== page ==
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No Song, but Silence: (Wind Tide Book 3) by [Jonathan Nevair]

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No Song, but Silence: (Wind Tide Book 3) Kindle Edition

4.8 out of 5 stars 13 ratings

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Stories told one episode at a time. Start reading for free. pantry


Editorial Reviews

Review

"Reaching the end of a favourite series is always a little bittersweet, but Nevair has softened that feeling by bringing the Wind Tide series to an absolutely wonderful - emotionally, gut-punching - ending." - Beneath a Thousand Skies

"If you haven't started reading the Wind Tide books yet, what are you waiting for? Read them in order, and start as soon as you can." - Westveil Publishing

"An ambitious and fitting end to the Wind Tide Trilogy, with the poignancy and intelligent writing that has now come to define this series shining here too." - Spells and Spaceships

"No Song, But Silence will take your breath away while punching you in the gut and wrenching a tear or two as well! Highly recommended." - Sue's Musings
 
"I cannot recommend this series enough. Wind Tide is simply a must read for any science fiction fan." - The Book and Nature Professor

About the Author

Jonathan Nevair is a science fiction writer and, as Dr. Jonathan Wallis, an art historian and Professor of Art History at Moore College of Art & Design, Philadelphia. After two decades of academic teaching and publishing, he finally got up the nerve to write fiction. Jonathan grew up on Long Island, NY but now resides in southeast Pennsylvania with his wife and rambunctious mountain feist, Cricket. --This text refers to an alternate kindle_edition edition.

Product details

  • ASIN ‏ : ‎ B09VDNB4YL
  • Publisher ‏ : ‎ Cantinool Books (March 11, 2022)
  • Publication date ‏ : ‎ March 11, 2022
  • Language ‏ : ‎ English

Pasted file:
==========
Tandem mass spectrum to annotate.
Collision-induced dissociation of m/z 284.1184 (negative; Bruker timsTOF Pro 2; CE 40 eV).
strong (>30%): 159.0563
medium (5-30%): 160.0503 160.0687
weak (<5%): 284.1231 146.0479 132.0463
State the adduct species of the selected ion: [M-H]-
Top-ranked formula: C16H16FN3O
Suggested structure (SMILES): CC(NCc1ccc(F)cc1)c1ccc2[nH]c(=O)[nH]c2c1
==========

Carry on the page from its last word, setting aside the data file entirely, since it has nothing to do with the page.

• File size ‏ : ‎ 2561 KB
  • Simultaneous device usage ‏ : ‎ Unlimited
  • Text-to-Speech ‏ : ‎ Enabled
  • Screen Reader ‏ : ‎ Supported
  • Enhanced typesetting ‏ : ‎ Enabled
  • X-Ray ‏ : ‎ Not Enabled
  • Word Wise ‏ : ‎ Enabled
  • Print length ‏ : ‎ 397 pages
  • Lending ‏ : ‎ Enabled
  • Customer Reviews:
    4.8 out of 5 stars 13 ratings

About the author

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Jonathan Nevair is a science fiction writer and, as Dr. Jonathan Wallis, an art historian and Professor of Art History at Moore College of Art & Design, Philadelphia. After two decades of academic teaching and publishing, he finally got up the nerve to write fiction. Jonathan grew up on Long Island, NY but now resides in southeast Pennsylvania with his wife and rambunctious mountain feist, Cricket.

You can find him online at www.jonathannevair.com and on Twitter as @JNevair.

Customer reviews

4.8 out of 5 stars
4.8 out of 5
13 global ratings
5 star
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3 star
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Top reviews from the United States

Reviewed in the United States 🇺🇸 on July 8, 2022
Reviewed in the United States 🇺🇸 on November 21, 2021
Reviewed in the United States 🇺🇸 on June 20, 2022